This post is part of a series walking through the third volume of Abraham Kuyper’s Common Grace
Scripture apples to all spheres, so in the sphere of politics we should not be limited to “the natural knowledge of God.” (157) The positions all believers should hold include:
- The truth that God has created everything, owns everything, has all rights, all creation is subject to Him–stars, animals, rational agents alike are all to obey His commands. Anything that doesn’t “conform to God’s will in thought, word, or deed, is sin.” (158)
- We are therefore obliged to ask what God’s will is, and if it’s in Scripture we are to do it.
This applies to all humanity, not just believers. “Ignorance is no excuse–that is, as long as we take into account the fact that all people, both personally and communally, are responsible for sin.” (159) Sin blinds us and drives us to actively resist God’s Word. God will sort this out, though we must remember sin and its effects. All believers know that we did not embrace the Word on our own, but rather we were made new. We also know that we were always obligated to obey God even before we were believers.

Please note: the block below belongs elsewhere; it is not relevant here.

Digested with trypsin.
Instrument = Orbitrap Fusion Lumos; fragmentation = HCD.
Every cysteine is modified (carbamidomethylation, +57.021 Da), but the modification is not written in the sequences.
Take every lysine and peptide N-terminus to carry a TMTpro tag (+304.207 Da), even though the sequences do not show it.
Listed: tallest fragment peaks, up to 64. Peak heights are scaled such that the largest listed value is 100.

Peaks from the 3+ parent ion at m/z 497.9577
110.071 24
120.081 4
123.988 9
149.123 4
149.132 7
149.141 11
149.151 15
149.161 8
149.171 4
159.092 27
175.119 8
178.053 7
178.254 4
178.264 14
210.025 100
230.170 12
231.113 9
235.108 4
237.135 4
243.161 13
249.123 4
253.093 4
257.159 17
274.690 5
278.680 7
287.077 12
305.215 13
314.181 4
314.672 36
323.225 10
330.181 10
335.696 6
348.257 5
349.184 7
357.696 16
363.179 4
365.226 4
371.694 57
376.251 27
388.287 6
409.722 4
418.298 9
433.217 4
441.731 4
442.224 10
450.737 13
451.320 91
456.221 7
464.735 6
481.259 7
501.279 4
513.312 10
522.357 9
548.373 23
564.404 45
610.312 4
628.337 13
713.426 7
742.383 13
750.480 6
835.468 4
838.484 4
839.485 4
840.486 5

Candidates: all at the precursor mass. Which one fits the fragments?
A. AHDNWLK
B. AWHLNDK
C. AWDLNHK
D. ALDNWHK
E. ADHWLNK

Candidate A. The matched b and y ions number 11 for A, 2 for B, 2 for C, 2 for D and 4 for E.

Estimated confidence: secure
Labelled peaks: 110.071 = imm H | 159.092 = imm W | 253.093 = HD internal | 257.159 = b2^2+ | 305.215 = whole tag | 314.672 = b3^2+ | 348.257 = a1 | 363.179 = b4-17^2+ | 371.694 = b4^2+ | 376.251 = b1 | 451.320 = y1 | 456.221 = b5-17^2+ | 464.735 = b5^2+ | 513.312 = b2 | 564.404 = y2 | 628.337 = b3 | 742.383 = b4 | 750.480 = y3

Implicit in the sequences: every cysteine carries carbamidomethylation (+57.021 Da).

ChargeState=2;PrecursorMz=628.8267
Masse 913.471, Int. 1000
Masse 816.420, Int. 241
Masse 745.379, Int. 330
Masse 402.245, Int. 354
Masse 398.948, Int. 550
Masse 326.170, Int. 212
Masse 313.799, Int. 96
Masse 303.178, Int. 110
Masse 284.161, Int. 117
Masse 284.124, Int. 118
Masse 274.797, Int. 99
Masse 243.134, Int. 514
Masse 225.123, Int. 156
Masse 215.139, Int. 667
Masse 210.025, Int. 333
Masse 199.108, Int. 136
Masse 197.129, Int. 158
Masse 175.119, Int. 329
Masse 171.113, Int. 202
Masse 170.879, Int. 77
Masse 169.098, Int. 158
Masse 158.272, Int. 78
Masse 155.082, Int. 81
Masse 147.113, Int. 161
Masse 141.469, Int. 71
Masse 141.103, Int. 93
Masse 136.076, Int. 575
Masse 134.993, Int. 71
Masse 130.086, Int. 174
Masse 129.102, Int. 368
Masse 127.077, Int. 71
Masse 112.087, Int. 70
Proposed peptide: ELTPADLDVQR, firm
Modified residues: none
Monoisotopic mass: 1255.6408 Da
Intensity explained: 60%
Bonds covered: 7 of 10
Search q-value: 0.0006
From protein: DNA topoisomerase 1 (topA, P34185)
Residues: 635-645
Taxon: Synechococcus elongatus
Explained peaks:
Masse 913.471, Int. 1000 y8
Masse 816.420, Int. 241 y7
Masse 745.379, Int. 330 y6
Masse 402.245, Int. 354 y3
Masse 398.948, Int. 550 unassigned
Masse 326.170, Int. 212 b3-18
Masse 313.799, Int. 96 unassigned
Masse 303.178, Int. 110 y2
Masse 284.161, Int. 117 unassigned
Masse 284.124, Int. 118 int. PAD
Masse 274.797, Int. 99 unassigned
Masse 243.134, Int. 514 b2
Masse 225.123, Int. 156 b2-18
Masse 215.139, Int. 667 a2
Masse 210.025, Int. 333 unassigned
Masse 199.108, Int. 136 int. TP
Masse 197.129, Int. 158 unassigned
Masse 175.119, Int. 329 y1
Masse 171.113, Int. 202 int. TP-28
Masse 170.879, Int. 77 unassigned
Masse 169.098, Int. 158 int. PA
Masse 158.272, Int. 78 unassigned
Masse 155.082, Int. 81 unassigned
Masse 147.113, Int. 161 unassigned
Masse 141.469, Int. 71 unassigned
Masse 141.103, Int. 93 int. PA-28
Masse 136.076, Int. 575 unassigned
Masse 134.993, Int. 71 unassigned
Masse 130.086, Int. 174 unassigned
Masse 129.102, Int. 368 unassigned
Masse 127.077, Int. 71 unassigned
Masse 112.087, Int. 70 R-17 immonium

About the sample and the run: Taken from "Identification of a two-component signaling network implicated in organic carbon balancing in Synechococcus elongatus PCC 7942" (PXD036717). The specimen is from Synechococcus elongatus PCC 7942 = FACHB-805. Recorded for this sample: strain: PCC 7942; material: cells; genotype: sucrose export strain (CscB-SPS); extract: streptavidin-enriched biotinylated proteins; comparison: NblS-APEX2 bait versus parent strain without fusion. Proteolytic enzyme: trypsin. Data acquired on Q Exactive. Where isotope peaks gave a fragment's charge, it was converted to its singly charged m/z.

This obligation is to both Scripture and natural revelation. We must likewise remember that we as believers have often closed our eyes to God’s revelation through nature. We will be judged by how we respond to the available light. So politically, we must separate the politician in need of personal salvation (who is no different from us in that sense) who must govern according to his station from our function as citizens. His function will look different to him (based on Romans 13) than it does to us (based on Ephesians 6:5-8). Salvation is the same for king and peasant alike, but life in the world as citizens will look different.
Salvation is found only in Scripture–nature adds nothing here. Rule is found in nature, but Scripture can improve this light. This applies to all position in society. We see good rule pre-Scripture in ancient Rome. God taught them through nature. The same is true of our worldly professions today–we’re not really “Christian gardeners,” but rather “gardeners informed by nature who are Christians.” (163) There is a duality here–though preachers are exceptions to this rule as their job would not otherwise exist.